Statistical Process Control (SPC) in industry has proved to be a major factor in cost-savings and achieving productivity improvement. The Statistical Control Charts developed by Walter Shewhart in 1931 is still the most popular chart in use today, due to its simplicity and effectiveness. Shewhart assumed that the observations are normally distributed and statistically independent. If these assumptions are not met then the standard formulas don't apply.

The need for the samples to be statistically independent is critical while the lack of normality is less serious. In many cases, statistical independence can not be assumed. Inertial elements in the process frequently cause the observations to become positively autocorrelated: that is, if X(t) is positive, it is likely that X(t+1) will also be positive. In sales and marketing applications, high sales in one month might lead to low sales the following month. This is sometimes known as "lumpy demand". In this case, there is negative autocorrelation.

The mean of the observations also tends to meander or drift. This does not mean that the process is "out-of-control" -- it actually represents the inherent process variation. The application of a Shewhart control chart in this case results in many false alarms, leading to expensive and fruitless searches for assignable causes. There is then a clear need to incorporate the autocorrelation effect into the Control Charts.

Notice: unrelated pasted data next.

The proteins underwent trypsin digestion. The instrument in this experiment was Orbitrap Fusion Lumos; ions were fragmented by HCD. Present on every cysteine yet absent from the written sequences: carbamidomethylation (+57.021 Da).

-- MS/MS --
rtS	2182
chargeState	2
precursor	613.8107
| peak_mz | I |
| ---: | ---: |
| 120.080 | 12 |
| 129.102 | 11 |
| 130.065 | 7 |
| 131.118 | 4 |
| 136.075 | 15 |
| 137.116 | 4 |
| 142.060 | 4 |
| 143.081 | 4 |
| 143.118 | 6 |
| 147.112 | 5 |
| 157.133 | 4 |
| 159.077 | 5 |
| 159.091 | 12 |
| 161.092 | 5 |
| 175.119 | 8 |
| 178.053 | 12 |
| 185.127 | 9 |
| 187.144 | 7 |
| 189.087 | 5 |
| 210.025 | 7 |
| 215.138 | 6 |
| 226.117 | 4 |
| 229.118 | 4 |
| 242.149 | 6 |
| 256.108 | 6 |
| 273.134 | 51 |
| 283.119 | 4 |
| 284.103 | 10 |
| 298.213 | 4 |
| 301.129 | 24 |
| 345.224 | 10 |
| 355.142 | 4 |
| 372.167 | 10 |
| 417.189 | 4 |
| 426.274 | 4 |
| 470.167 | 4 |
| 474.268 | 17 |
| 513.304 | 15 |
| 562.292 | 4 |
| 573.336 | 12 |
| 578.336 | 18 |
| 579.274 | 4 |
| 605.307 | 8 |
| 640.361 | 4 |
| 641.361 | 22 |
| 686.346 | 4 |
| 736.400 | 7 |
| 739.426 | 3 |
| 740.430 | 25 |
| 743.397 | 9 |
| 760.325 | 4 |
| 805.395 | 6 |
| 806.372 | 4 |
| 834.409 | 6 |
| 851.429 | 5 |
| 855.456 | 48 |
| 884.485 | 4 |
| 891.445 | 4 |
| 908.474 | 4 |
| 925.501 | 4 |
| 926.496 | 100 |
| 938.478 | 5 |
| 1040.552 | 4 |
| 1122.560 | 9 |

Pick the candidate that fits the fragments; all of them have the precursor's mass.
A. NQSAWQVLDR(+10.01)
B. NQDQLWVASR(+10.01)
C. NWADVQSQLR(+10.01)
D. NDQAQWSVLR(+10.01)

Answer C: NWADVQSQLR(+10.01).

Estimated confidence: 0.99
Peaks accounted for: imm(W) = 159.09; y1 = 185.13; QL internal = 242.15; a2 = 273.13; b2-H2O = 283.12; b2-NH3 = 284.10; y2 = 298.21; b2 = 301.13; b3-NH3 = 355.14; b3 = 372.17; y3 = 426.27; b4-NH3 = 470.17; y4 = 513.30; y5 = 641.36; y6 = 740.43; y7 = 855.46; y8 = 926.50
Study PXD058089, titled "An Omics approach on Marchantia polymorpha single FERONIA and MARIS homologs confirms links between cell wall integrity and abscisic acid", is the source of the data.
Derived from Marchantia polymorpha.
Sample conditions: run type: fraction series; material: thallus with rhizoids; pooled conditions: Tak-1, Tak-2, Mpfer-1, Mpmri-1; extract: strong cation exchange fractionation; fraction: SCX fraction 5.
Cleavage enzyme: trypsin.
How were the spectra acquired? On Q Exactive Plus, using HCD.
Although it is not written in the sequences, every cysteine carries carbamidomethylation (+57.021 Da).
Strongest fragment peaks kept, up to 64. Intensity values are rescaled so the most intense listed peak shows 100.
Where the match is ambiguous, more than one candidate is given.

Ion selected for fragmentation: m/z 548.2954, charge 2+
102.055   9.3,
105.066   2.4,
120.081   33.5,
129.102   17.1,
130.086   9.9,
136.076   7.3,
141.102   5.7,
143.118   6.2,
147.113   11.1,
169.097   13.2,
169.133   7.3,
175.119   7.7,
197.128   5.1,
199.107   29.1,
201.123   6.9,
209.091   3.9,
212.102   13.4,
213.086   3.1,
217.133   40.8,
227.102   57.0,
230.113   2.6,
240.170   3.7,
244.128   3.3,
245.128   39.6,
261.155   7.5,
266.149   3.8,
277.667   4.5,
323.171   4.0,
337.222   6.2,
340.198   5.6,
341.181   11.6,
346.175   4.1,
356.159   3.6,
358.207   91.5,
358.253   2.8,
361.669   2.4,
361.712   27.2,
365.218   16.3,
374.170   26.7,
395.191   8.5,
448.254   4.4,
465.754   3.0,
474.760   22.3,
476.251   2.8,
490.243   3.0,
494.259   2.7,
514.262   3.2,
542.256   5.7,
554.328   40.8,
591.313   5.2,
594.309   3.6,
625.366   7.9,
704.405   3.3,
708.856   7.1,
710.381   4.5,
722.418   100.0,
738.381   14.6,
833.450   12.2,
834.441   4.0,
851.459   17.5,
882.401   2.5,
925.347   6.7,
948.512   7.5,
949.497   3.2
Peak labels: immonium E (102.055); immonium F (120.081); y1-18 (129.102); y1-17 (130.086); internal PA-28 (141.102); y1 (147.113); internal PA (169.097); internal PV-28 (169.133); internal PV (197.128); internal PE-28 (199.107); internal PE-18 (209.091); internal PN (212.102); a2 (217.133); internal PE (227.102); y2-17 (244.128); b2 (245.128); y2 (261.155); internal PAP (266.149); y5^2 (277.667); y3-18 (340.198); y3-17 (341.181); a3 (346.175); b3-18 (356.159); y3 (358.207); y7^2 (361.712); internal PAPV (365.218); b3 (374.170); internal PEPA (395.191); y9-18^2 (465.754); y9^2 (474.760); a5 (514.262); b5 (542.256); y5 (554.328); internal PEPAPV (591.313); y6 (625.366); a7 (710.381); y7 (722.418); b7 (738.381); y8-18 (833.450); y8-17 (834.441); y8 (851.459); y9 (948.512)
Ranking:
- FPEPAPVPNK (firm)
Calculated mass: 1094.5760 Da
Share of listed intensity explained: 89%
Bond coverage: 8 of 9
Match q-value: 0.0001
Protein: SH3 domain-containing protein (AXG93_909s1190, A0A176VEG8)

Autoprojective tools or models are surrogates for omitted variables. An ARIMA model is the ultimate case of an omitted variable or sets of variables. In most cases, as long as true cause variables don't change, history is prologue. However, one should always try to collect and use information or data for the cause variables or potential cause variables. The second approach can be contrasted to the former by referring to autoprojective schemes as "rear-window driving" while causative models or approaches are "front and rear-window driving" because one often has good estimates of future values of the cause variables ( price, promotion schedule, occurrence of holidays, competitive price, etc. )

There is no question that "ALL MODELS ARE WRONG" but simply stated "SOME MODELS ARE USEFUL". When Box and Jenkins codified the process for rigorous systematic identification of models using (of all things) the observed data to aid this process, they laid out the ground rules for model validation. Many researchers failed to validate these assumptions due to a myriad number of reasons such as: cost of computers, time to perform checks, etc. Box and Jenkins themselves took shortcuts and often were misled by the results. Researchers point out that simple minded differencing rather than detrending can bear poor results. Very true! Autobox deals with this issue.

In all science there is one recurring theme "a more comprehensive approach will lead to better results". There is one caveat and that is "implemented correctly". The failure has not been in the method, but in those implementing the method. AUTOBOX tries to help the user avoid such pitfalls.